Ras was questioned about the rumor that Zeropaid was disclosing its member’s personal information in a subsequent interview
“I am aware of the facts relating to Zeropaid presented to us by one of our employees. Indeed, due to my duties with Earthstation 5, I have not had the time to personally peruse the information in great detail and therefore will not comment at this time.”
Both these heavily pressed rumors were never substantiated by ES5.
The third assertion ES5 made was that its traffic was untraceable. According the ES5 administration, one could use the ES5 software, say on a college campus, and its use would never be detected. However, this would prove untrue.
MesoCom is a software company that develops P2P Watchdog. P2P Watchdog is a tool for network administrators who wish to detect evasive protocols such as ES5. Although ES5 claimed it could not be detected, MesoCom’s research
found this to be untrue. As it turned out, ES5 has a unique signature that allows network administrators to identify and block this traffic.
While many eventually brushed these rumors aside, something much larger was brewing in the horizon.
A damaging blow came to ES5 on month later (October 3rd, 2003.) It was delivered by an individual named Random Nut. Random Nut was well known in the file-sharing world for being the original author of Kazaa Lite. His second great work was his discovery
of a “malicious code” hidden in the ES5 executable. According to Random Nut, the “malicious code” allowed remote deletion of any file.
There exists malicious code in ES5.exe's "Search Service" packet handler. By sending packet 0Ch, sub-function 07h to the "Search Service"'s IP:Port, a remote attacker could delete any file the user is sharing. If the remote attacker uses "filenames" with a relative path in them (eg. "..\..\..\WINDOWS\NOTEPAD.EXE"), the remote attacker could also delete files in eg. the windows and windows\system32 folders, or any other folder on the same partition as any of the shared folders. Since most users using Windows are in the Administrators group, a remote attacker could also delete the C:\BOOT.INI file which is a required boot file used by ntldr.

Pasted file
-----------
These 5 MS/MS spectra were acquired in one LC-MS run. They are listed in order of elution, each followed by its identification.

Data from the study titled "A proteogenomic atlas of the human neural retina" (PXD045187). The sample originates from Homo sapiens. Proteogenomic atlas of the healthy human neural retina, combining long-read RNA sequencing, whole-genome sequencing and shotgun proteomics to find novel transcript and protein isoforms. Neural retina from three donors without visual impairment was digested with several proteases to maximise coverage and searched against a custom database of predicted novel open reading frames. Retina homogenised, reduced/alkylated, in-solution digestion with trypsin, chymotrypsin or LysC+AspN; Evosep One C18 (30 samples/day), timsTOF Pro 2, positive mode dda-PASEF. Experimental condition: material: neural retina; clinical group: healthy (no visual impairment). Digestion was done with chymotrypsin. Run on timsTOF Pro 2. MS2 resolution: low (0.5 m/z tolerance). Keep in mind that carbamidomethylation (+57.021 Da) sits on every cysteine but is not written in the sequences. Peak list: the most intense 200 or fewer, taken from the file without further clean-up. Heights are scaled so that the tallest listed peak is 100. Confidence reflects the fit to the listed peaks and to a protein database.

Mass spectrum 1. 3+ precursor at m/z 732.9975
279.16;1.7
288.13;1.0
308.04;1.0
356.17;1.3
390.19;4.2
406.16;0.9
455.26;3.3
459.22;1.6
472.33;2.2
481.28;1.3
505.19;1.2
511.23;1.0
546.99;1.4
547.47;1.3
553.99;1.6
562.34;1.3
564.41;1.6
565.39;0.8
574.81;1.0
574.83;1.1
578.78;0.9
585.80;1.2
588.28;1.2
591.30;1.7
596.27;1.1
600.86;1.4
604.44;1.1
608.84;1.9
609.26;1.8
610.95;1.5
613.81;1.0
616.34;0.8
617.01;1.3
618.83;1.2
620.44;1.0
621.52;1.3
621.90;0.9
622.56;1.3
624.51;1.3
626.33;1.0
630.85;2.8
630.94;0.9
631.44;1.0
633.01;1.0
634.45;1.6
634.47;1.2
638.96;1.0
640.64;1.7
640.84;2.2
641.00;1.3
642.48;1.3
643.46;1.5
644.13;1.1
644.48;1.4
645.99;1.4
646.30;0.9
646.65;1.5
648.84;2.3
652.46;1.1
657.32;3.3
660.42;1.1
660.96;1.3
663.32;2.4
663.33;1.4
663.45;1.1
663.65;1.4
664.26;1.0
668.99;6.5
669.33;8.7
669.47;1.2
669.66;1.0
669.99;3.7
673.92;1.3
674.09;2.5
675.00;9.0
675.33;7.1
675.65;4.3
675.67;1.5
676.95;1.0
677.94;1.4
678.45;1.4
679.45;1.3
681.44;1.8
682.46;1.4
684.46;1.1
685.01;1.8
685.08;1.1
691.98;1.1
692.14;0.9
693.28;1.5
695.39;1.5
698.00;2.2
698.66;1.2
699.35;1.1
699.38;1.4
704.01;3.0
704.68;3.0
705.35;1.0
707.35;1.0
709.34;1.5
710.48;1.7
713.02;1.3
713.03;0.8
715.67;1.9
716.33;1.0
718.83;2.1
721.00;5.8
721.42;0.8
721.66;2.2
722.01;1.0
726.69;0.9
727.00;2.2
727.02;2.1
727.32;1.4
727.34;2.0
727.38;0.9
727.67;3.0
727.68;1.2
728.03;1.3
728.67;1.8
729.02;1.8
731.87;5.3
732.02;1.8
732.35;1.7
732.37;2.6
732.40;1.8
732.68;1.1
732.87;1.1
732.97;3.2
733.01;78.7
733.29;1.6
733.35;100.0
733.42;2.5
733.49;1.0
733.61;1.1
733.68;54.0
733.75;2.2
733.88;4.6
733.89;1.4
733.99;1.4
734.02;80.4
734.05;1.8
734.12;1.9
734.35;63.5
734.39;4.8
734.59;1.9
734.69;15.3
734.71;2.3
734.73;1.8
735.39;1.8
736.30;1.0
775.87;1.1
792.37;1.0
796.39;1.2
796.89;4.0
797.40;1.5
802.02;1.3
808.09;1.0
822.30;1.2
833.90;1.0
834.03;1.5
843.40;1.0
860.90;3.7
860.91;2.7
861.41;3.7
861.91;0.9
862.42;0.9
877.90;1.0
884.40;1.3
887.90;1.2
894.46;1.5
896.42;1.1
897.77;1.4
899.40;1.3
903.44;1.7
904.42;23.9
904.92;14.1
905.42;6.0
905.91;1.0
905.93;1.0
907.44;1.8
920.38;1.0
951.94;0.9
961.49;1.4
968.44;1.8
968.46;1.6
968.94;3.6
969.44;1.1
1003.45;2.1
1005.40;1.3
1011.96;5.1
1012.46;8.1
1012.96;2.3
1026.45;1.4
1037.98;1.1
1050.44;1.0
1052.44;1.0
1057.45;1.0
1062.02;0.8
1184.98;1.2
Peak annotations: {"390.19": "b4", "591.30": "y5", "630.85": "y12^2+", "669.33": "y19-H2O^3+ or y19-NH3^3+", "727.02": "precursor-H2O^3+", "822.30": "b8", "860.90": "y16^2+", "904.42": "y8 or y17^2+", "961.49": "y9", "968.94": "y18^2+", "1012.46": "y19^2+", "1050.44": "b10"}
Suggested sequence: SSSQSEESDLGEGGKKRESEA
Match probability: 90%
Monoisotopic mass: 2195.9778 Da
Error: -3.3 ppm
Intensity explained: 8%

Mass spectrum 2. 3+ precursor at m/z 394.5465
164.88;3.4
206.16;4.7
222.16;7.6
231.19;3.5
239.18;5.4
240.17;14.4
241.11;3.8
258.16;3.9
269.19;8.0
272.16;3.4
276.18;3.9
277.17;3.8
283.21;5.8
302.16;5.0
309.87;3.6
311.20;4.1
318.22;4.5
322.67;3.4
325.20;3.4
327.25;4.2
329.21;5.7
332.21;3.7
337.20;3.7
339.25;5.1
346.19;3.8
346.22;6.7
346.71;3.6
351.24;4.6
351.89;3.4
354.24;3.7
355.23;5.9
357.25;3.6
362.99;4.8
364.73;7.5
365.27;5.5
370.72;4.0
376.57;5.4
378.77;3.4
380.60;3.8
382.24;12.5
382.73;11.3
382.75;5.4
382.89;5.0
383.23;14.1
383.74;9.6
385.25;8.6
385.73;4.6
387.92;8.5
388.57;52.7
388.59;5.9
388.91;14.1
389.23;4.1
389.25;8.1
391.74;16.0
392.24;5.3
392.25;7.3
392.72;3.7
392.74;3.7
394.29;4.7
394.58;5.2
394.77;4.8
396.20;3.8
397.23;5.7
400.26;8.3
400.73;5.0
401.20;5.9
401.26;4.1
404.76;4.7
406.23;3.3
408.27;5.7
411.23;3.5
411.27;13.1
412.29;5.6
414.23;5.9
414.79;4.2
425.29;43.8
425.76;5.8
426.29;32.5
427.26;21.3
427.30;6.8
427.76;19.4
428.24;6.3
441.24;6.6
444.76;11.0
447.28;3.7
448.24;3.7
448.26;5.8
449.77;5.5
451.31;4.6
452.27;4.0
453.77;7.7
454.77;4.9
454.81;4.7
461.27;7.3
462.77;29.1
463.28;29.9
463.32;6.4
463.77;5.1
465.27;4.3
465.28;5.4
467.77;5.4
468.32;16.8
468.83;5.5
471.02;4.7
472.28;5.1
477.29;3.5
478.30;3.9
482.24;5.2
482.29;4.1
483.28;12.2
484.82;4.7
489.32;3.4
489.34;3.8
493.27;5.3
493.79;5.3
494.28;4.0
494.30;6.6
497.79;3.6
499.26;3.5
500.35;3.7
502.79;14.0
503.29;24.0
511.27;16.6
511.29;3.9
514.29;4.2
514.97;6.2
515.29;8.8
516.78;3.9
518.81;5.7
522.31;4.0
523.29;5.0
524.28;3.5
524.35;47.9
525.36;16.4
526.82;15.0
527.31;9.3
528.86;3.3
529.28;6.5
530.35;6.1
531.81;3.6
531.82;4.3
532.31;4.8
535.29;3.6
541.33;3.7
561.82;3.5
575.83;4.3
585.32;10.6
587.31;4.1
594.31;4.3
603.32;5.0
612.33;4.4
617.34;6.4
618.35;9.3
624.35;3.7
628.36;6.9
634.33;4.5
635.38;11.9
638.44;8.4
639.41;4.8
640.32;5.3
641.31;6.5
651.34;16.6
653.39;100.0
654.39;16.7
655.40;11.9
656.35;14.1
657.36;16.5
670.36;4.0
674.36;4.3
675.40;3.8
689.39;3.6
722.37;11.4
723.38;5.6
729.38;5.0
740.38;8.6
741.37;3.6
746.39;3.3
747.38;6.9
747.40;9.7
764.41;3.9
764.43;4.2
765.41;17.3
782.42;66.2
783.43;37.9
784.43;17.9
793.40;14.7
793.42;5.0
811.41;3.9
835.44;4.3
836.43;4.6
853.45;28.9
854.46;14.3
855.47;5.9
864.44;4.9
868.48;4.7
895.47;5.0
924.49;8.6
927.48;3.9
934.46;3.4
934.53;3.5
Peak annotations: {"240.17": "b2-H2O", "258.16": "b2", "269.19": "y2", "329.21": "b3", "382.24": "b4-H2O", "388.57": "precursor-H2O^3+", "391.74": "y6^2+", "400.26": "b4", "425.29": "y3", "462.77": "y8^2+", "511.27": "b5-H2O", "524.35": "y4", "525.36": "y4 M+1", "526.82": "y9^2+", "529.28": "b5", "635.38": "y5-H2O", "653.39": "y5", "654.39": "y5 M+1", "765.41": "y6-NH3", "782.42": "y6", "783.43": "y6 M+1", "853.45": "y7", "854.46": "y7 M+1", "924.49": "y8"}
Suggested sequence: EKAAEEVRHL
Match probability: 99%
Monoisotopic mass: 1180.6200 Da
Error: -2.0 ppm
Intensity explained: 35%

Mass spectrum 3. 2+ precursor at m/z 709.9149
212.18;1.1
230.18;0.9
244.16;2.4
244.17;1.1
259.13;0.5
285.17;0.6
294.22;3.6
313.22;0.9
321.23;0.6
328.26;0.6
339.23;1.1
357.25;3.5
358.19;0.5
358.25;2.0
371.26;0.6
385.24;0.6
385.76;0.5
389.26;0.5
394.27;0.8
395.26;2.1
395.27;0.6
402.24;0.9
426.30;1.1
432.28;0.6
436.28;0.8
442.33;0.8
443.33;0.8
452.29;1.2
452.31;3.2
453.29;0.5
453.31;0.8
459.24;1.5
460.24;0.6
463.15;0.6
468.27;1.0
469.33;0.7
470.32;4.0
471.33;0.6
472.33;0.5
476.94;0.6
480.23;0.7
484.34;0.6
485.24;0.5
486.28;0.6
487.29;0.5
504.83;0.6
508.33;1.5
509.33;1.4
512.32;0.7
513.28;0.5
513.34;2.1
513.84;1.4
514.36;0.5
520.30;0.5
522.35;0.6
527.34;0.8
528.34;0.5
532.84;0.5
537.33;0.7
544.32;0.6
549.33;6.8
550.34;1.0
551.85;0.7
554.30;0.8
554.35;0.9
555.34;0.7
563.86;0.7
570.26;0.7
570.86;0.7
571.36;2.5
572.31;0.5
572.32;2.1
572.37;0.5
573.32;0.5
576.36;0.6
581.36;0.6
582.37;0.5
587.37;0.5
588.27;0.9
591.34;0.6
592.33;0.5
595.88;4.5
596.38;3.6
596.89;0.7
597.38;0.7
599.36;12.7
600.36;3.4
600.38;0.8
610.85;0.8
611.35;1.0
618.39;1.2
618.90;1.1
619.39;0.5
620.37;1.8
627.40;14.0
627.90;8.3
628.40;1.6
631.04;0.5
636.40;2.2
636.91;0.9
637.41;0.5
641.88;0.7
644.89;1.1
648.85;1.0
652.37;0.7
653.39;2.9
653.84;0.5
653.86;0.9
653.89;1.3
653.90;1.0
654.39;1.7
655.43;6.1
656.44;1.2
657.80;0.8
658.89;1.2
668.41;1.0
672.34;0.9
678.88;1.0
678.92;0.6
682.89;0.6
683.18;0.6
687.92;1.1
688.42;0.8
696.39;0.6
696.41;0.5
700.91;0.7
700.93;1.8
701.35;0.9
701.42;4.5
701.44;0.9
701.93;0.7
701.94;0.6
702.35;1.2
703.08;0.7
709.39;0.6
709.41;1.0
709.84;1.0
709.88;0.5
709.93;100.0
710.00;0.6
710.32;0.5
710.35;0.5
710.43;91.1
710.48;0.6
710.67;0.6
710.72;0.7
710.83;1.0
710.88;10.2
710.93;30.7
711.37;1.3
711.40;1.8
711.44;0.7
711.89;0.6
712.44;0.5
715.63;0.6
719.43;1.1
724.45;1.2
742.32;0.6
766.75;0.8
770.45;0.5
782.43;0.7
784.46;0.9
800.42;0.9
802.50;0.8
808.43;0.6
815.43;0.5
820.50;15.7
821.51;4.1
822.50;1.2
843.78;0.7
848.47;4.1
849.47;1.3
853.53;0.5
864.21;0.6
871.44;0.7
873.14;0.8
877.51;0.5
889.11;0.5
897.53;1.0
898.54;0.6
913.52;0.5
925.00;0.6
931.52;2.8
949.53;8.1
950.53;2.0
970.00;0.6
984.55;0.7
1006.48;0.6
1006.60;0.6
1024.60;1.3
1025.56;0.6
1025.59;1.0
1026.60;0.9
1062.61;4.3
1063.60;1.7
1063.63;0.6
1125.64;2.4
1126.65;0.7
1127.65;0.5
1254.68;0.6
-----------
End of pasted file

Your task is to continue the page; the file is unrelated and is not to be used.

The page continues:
IMPORTANT: This is not a bug! They intentionally added this code to ES5.
EarthStation 5’s lead programmer “FileHoover” vehemently defended
his program and stated it was not a malicious code, rather an “automatic software update” function.
We at Earthstation 5 are not perfect, but we acknowledge that Shaun Garriok might be and thank him for helping us root out bugs.
The problem with the Earthstation 5 software that Shaun Garriok found truly exists; however, the sordid motives he attributes to Earthstation 5 are incorrect. The following functions were put into Earthstation 5 to allow automatic, remote upgrade of the Earthstation 5 software.
We are glad he found this bug and pointed it out. We completely removed the automatic software upgrade code because as it turns out automatic upgrade is no longer popular as it once was because it gives people an uneasy feeling and rightly so.
Kinks turn to cracks
After these incidents, the ES5 world was that of general calm. Although its public image was greatly tarnished, ES5’s forum was busy and its population seemed content – for the time being.